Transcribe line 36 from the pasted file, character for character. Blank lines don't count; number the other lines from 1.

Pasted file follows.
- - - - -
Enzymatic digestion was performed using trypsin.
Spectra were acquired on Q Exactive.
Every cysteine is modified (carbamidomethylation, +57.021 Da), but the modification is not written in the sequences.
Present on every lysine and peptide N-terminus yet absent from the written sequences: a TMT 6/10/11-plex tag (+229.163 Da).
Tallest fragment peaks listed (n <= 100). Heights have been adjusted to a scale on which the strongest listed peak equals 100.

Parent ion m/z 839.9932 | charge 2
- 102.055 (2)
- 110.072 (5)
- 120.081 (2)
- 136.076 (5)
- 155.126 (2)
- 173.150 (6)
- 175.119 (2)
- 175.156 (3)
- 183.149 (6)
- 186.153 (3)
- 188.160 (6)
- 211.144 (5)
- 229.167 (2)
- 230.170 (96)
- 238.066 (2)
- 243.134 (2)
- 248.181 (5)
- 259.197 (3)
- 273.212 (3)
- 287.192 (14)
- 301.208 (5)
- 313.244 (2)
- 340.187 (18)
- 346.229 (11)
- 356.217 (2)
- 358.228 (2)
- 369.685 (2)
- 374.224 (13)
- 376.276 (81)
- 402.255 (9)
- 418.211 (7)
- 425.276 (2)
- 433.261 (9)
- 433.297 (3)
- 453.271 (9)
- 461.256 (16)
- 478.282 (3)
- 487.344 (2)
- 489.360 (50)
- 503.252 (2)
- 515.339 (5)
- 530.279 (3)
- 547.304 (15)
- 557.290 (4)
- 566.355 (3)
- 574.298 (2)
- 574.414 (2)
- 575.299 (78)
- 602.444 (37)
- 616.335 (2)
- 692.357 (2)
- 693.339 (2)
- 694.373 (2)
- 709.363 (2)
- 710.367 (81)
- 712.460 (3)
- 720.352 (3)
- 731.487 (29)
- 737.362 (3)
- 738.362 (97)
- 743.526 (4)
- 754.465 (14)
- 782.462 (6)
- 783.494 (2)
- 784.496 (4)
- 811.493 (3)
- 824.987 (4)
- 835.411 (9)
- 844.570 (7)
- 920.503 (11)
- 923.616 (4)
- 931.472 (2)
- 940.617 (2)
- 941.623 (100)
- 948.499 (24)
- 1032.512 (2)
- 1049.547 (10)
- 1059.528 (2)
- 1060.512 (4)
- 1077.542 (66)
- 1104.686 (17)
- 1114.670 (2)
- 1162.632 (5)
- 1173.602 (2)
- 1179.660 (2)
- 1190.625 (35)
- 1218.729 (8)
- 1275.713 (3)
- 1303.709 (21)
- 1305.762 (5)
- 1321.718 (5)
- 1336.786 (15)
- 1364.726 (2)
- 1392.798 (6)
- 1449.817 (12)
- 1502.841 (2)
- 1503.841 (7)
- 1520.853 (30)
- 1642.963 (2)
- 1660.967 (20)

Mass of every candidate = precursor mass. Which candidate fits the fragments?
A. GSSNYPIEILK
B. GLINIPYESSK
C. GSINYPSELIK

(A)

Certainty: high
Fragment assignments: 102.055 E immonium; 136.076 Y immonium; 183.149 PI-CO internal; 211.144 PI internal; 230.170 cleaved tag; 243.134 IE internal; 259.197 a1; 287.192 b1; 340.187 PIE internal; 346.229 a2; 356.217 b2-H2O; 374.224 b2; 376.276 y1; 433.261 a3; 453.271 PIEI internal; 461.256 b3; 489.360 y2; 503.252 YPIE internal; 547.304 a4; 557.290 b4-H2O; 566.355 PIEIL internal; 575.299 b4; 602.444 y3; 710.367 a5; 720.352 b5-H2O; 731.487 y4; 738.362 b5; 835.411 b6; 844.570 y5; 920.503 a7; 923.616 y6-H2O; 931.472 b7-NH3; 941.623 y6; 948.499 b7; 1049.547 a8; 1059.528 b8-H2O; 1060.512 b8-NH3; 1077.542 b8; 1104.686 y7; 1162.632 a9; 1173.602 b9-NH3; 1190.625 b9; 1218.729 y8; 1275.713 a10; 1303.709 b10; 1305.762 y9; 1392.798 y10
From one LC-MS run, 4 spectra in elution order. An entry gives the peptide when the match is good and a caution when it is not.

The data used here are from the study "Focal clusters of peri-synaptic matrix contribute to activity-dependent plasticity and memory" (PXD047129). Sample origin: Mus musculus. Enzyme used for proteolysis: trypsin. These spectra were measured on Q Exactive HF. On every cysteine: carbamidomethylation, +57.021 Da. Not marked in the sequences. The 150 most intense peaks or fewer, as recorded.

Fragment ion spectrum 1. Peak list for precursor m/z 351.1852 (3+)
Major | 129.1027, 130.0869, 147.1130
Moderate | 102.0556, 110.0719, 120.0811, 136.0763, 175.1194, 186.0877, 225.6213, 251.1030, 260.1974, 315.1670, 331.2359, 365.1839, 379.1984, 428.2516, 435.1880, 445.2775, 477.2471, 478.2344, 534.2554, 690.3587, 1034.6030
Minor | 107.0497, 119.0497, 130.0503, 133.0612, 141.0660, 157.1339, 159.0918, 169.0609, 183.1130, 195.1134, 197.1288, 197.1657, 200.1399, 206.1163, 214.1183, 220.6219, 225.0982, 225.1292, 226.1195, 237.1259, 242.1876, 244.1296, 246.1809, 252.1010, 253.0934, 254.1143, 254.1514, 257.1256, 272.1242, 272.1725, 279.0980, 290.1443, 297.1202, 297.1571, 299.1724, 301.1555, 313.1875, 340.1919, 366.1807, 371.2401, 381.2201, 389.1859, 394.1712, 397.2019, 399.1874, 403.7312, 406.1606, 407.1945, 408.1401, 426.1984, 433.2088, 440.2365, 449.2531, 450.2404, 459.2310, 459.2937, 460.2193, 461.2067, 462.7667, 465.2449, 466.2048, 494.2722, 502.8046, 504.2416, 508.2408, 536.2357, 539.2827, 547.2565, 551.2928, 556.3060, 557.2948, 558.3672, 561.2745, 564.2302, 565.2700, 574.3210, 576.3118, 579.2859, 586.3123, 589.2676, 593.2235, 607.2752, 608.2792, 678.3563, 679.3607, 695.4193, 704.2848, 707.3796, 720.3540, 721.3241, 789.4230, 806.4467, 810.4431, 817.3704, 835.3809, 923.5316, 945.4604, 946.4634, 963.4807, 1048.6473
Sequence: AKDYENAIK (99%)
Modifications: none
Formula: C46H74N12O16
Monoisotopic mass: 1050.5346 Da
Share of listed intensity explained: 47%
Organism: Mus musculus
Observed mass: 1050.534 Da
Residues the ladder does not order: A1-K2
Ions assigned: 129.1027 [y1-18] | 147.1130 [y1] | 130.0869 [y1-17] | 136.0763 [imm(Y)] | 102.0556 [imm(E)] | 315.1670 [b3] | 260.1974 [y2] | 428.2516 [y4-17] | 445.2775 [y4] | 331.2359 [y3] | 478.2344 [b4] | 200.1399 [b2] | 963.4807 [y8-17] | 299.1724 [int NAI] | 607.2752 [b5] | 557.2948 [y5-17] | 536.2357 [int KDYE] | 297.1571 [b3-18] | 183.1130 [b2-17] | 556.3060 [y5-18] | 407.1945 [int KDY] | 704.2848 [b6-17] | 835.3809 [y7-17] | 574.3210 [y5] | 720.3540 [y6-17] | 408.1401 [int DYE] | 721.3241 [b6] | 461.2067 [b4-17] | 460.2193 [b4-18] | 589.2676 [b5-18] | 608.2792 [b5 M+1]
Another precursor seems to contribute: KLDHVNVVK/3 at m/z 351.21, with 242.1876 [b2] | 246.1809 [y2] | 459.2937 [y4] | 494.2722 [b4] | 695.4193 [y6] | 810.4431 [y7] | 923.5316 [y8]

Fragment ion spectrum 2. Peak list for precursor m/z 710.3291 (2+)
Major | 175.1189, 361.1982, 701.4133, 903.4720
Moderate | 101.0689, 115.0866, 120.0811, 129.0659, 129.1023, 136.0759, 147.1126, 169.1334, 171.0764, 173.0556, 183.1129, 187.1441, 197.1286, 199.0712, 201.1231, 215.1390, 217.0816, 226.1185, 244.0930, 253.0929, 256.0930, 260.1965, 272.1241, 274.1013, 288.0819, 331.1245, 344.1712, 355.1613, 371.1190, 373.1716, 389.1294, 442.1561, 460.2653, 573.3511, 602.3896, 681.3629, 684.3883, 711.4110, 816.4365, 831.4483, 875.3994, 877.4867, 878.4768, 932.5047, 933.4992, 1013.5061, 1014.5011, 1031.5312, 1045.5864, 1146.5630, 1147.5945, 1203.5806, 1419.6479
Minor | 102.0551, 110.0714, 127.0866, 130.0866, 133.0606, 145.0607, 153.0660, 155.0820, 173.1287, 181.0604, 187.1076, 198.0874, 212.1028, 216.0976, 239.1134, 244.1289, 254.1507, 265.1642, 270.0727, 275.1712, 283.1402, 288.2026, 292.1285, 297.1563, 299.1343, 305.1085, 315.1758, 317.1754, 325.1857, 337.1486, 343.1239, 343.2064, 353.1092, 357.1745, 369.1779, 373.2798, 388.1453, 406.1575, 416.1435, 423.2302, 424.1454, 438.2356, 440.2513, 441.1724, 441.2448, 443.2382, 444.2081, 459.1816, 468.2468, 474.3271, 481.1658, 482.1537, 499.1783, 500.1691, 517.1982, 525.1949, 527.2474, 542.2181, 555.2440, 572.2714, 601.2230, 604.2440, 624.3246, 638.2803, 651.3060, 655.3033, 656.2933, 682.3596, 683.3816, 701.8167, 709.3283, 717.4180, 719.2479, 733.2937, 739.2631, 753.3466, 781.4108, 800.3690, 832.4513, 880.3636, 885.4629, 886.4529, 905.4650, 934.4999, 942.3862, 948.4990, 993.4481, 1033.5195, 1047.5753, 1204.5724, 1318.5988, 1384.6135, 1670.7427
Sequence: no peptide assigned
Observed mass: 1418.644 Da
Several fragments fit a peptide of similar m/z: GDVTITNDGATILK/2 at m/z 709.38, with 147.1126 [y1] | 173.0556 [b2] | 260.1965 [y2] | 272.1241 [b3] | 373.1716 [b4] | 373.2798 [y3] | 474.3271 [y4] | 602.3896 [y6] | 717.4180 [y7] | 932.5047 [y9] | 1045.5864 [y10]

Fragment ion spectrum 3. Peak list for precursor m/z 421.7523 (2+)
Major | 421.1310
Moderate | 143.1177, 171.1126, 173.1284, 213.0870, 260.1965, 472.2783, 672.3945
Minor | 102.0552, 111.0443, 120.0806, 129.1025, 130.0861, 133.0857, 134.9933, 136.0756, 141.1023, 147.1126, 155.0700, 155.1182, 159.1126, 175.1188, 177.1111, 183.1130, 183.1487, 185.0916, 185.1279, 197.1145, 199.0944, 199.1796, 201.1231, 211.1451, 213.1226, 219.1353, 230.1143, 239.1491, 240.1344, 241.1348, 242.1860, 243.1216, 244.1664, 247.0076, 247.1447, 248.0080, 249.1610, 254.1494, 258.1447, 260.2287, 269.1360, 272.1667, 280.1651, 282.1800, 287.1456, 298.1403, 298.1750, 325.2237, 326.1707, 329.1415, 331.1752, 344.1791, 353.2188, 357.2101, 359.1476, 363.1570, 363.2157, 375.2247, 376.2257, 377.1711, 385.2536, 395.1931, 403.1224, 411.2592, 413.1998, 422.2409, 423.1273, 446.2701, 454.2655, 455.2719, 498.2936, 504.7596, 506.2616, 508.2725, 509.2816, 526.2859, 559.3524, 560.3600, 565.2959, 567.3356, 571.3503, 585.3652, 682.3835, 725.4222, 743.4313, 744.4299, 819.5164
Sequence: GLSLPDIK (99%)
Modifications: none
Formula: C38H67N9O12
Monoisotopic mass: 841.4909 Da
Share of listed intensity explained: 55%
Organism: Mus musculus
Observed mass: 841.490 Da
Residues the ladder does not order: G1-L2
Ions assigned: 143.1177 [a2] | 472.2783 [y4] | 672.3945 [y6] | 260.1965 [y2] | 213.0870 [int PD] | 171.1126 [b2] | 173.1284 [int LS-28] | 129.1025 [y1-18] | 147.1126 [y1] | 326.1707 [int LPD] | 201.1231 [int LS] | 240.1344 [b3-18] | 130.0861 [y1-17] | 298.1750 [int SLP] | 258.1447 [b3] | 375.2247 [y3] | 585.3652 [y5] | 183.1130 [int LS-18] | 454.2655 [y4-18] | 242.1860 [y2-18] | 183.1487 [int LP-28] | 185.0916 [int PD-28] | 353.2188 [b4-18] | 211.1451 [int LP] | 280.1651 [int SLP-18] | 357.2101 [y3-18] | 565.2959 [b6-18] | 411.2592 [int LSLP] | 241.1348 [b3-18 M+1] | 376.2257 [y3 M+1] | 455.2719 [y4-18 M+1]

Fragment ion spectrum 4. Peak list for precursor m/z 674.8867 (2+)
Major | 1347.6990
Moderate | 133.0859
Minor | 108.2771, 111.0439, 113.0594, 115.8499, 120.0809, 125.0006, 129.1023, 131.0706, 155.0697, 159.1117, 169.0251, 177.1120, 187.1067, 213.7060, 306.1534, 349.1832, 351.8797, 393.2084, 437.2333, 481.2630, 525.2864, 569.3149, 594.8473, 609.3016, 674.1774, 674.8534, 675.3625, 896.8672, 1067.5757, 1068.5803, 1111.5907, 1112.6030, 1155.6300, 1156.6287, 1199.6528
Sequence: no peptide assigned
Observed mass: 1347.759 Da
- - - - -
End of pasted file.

- 402.255 (9)